Sunday, October 26, 2008
PHILADELPHIA, Pa. -- I don't know if the comic book is the lowest form of art, but it's way down there.
This is central to its charm.
The comic that's worth remembering isn't fancy-schmancy. It's quick and coarse and cheap. It doesn't seek admission to the higher realms of art. It's closer to the pits.
Ah, the pits! Ah, the nostalgia! "The Vault of Horror" and "Tales From the Crypt," two favorites of my childhood, were deliciously disgusting. Those pulpy-paper booklets published by EC Comics were so dank with rotting monsters (this was part of their attractiveness), and so appalled my righteous parents (this was another), that I had to keep them hidden, buried, under the mattress -- which brings me to R. Crumb.
The old reprobate himself -- he of Mr. Natural, Zap Comix and Meatball, and don't forget "Keep on Truckin' " -- is shamelessly exhibiting 50 years of his comics at the University of Pennsylvania's Institute of Contemporary Art.
The war upon the cute mounted in the '60s by the counterculture's comics was a multi-front offense. The cartoonists who produced them -- S. Clay Wilson, Gilbert Shelton, Skip Williamson and others -- then seemed a sort of army, a scraggly one for sure, and Crumb was the lewd leader of those stoned and savage warriors, commanding from the front, Rapidograph in hand.
So many heroes met in comic books are muscular and handsome. Crumb isn't. He's scrawny and geeky. He is not nice. Still, his drawing is implacable, and his skills are undeniable (he's the captain of the crosshatchers, perhaps the best since Thomas Nast). His museum retrospective, precisely as intended, soaks you in a hose-pipe jet of gags and hideosities, old-timey yearnings, nerdy sexuality and eye-grabbing delight.
His exhibition in his birthplace, the city of brotherly love -- of which he doesn't have much -- is titled "R. Crumb's Underground," which sounds exactly right. Underground is where you put the cesspits and the secrets. The now-abandoned underground of counterculture fun, of hairiness and head shops and San Francisco dreamin', of sex and pot and rock-and-roll (or in Crumb's case, early blues), is where his comic-corrosive vision first burst into view.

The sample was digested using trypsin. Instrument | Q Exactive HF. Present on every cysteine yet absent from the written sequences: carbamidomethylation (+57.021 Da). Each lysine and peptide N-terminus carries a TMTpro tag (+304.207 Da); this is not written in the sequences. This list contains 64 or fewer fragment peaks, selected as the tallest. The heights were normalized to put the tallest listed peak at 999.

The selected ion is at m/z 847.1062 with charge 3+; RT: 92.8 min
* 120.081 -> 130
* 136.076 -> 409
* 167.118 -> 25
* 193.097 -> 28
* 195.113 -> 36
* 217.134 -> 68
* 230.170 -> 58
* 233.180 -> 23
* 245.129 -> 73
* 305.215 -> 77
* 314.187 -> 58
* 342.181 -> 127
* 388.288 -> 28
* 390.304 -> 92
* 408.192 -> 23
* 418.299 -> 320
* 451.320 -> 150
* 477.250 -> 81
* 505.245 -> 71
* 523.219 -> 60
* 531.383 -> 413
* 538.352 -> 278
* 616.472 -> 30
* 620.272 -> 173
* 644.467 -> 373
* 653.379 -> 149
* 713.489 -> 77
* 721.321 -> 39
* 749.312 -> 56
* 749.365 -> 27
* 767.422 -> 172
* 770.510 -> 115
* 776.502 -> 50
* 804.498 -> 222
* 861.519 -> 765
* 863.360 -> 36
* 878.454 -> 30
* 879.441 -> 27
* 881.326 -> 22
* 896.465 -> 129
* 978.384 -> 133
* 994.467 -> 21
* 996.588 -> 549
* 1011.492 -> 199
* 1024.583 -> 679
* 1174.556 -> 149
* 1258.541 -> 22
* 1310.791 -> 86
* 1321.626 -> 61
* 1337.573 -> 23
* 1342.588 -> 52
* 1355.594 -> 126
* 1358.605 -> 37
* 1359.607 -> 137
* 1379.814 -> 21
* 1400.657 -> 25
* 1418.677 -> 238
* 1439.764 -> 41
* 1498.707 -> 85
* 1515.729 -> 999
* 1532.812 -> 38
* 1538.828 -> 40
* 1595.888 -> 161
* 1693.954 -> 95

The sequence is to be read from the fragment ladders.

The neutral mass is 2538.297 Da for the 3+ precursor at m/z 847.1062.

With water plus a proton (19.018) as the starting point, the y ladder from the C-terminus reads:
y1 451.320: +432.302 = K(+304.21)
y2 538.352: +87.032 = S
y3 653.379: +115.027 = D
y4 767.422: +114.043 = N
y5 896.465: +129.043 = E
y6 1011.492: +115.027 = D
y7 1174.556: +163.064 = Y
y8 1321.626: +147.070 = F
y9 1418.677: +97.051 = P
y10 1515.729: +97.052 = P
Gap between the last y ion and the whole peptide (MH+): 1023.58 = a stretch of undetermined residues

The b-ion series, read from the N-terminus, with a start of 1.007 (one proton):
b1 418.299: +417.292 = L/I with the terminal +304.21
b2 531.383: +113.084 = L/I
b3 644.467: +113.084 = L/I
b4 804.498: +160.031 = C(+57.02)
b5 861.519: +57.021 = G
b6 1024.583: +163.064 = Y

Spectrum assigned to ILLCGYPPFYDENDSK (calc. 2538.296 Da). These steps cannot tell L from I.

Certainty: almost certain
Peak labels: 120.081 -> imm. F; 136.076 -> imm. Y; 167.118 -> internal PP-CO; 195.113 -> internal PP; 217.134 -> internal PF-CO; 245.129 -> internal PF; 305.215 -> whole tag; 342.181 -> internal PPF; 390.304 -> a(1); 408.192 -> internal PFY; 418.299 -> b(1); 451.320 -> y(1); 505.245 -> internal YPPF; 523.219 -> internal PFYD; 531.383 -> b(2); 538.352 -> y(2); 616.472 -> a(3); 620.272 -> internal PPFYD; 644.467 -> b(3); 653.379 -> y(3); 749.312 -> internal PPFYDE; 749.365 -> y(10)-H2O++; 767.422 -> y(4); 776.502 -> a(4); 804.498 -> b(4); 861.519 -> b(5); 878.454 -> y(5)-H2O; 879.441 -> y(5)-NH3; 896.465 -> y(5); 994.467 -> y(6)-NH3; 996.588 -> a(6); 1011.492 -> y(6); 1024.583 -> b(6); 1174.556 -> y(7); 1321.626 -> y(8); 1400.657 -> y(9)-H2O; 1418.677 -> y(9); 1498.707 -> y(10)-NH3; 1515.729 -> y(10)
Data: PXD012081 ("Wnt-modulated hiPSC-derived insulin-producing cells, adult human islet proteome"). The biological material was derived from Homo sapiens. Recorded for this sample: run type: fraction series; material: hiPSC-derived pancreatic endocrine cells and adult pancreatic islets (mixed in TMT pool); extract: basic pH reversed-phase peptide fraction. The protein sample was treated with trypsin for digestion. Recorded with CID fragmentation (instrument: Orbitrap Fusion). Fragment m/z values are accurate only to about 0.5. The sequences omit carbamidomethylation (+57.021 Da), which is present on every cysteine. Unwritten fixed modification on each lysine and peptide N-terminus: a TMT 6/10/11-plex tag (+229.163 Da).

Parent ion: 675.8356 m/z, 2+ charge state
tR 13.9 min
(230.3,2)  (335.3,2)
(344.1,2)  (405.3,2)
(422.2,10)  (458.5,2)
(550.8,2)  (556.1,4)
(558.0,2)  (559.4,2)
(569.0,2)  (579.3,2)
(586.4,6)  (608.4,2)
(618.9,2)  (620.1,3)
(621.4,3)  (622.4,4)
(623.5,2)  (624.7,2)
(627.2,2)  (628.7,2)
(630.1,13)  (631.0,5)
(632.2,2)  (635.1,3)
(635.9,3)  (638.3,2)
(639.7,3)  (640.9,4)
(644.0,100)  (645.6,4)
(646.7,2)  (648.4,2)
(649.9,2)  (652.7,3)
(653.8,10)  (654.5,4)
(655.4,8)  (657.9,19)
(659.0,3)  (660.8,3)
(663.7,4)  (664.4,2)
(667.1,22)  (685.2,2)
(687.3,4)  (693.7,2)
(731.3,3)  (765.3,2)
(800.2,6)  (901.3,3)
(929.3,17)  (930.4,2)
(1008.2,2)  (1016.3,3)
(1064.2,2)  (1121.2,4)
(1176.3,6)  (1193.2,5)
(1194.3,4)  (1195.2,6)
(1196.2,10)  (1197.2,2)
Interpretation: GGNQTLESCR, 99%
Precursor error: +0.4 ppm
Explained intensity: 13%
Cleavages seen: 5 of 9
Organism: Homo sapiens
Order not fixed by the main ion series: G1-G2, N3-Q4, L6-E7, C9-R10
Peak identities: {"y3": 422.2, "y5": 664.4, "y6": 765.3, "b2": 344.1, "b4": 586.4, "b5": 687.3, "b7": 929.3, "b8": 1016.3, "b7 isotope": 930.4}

Its outrageousness is stunning. Most of us (and I include the hippest and the freest) have walls around our thoughts, imagination boundaries, established in our heads. Crumb dissolved his with LSD. He breaks ours with his drawings. Few goaders of his period -- not William S. Burroughs of "Naked Lunch," or savage Lenny Bruce, or "Fear and Loathing's" Hunter S. Thompson -- were as assiduous as he at liquefying decencies.
America is chockablock with rude people who draw comics, and most are pretty awful. In some ways Crumb is awful, too, but he is also excellent -- excellent at lettering and onrushing narrative, at baseball caps and street clothes. He's also very good at telephone poles; no one draws the wires that sag across the shoddy backways of America more poignantly.
Measured by celebrity, by scholarly attention and by the quantity of stuff that, erupting from his id, pours straight through his pen, Crumb's the best we've got.
So the art world now agrees. Crumb has won them over. And he's come at them from below.